The EU and India agreed on May 8 to relaunch long-stalled trade talks in a major push to boost ties at a video summit held under the shadow of the Covid-19 pandemic battering the South Asian giant.
"The EU and India are opening a new important chapter in our relationship. We are the world's two largest democracies. We are natural partners," European Council chief Charles Michel said.
The devastating wave of infections sweeping India impacted the meeting by forcing Prime Minister Narendra Modi to scrap plans to fly to Portugal to see his European counterparts.
But the 27-nation bloc and the world's largest democracy remain determined to capitalise on growing momentum for closer relations.
European Commission chief Ursula von der Leyen hailed the decision to restart trade talks after an eight-year break as a "landmark moment".
EU countries have sent medical equipment and drugs worth an estimated €100 million ($120 million) to India as part of international efforts to help it fight against the flood of Covid-19 cases.
Von der Leyen insisted that the bloc "stands firmly at the side of India in this most challenging time" and pledged that "further assistance will follow".
A top official at India's external affairs ministry said Modi had pushed the EU to support an Indian and South African proposal to suspend Covid-19 vaccine patents after US President Joe Biden threw his weight behind the plan.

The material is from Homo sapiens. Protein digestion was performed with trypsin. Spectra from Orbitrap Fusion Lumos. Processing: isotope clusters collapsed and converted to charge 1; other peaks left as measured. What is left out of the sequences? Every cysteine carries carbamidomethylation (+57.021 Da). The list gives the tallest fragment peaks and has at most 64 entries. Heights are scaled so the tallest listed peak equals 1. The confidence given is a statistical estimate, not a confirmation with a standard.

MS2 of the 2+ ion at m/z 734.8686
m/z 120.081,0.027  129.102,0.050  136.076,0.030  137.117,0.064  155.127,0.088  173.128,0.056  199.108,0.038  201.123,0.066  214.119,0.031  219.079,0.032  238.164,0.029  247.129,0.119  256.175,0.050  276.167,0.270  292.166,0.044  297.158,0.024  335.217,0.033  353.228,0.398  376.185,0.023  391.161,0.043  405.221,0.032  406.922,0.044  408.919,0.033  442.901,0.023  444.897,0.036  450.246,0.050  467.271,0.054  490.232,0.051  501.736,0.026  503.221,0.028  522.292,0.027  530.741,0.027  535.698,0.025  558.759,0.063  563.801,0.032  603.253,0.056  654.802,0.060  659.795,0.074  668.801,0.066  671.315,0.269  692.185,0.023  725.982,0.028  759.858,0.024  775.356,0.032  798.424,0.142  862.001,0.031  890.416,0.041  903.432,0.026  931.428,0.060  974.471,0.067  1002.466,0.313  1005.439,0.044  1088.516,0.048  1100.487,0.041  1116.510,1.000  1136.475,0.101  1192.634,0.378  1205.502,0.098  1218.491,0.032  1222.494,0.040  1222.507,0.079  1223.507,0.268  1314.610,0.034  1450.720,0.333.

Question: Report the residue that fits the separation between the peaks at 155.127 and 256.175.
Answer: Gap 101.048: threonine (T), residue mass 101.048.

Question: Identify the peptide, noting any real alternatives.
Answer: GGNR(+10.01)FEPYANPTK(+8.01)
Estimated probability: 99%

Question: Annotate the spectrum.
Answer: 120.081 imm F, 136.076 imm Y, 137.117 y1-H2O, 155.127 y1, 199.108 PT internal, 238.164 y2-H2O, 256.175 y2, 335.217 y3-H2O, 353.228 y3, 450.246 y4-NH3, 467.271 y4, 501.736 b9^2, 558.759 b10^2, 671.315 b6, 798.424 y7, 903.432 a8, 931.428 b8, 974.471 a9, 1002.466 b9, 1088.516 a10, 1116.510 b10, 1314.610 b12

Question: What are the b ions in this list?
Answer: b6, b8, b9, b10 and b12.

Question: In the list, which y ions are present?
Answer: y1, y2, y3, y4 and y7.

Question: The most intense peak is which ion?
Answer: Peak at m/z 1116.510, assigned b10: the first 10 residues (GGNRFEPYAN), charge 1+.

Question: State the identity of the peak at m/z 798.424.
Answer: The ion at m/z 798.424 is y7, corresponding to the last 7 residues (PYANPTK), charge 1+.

EU leaders have expressed scepticism about the initiative, insisting the first move is for countries to open up to exporting doses.
"We will be watching the evolving EU position on this particular issue," senior Indian official Vikas Swarup said.
The two vaccine-producing powerhouses did agree to try to work together to make sure global supplies are maintained and the world is better prepared for future pandemics.
"We agreed that defeating the Covid-19 pandemic through global cooperation and solidarity remains our priority and underlined our commitment to work together to ensure a better, safer, sustainable and inclusive recovery," a joint statement said.
While the pandemic cast a dark cloud over the summit, the key announcement was the restarting of talks for a wide-ranging free trade deal that have been suspended since 2013.
The two sides agreed to simultaneously launch negotiations on separate deals to protect investments and regionally specific products.
They also signed off on a "connectivity" partnership to reinforce infrastructure links and said they would push to cooperate more on developing cutting-edge technology like artificial intelligence.
The negotiations on the trade deal were halted after getting stuck on issues such as cutting tariffs and access for Indian workers to Europe.
An Indian official said there was no timetable for when the fresh talks would begin.
It remains to be seen if India is now willing to drop an approach viewed as deeply protectionist by the EU to seal a deal this time round.
Britain's departure from the bloc has also created another rival for Brussels as London makes its own play to bolster trade with India.
The British government on May 4 said it would start formal free talks with India later this year after the two sides agreed an initial package to boost trade and investment.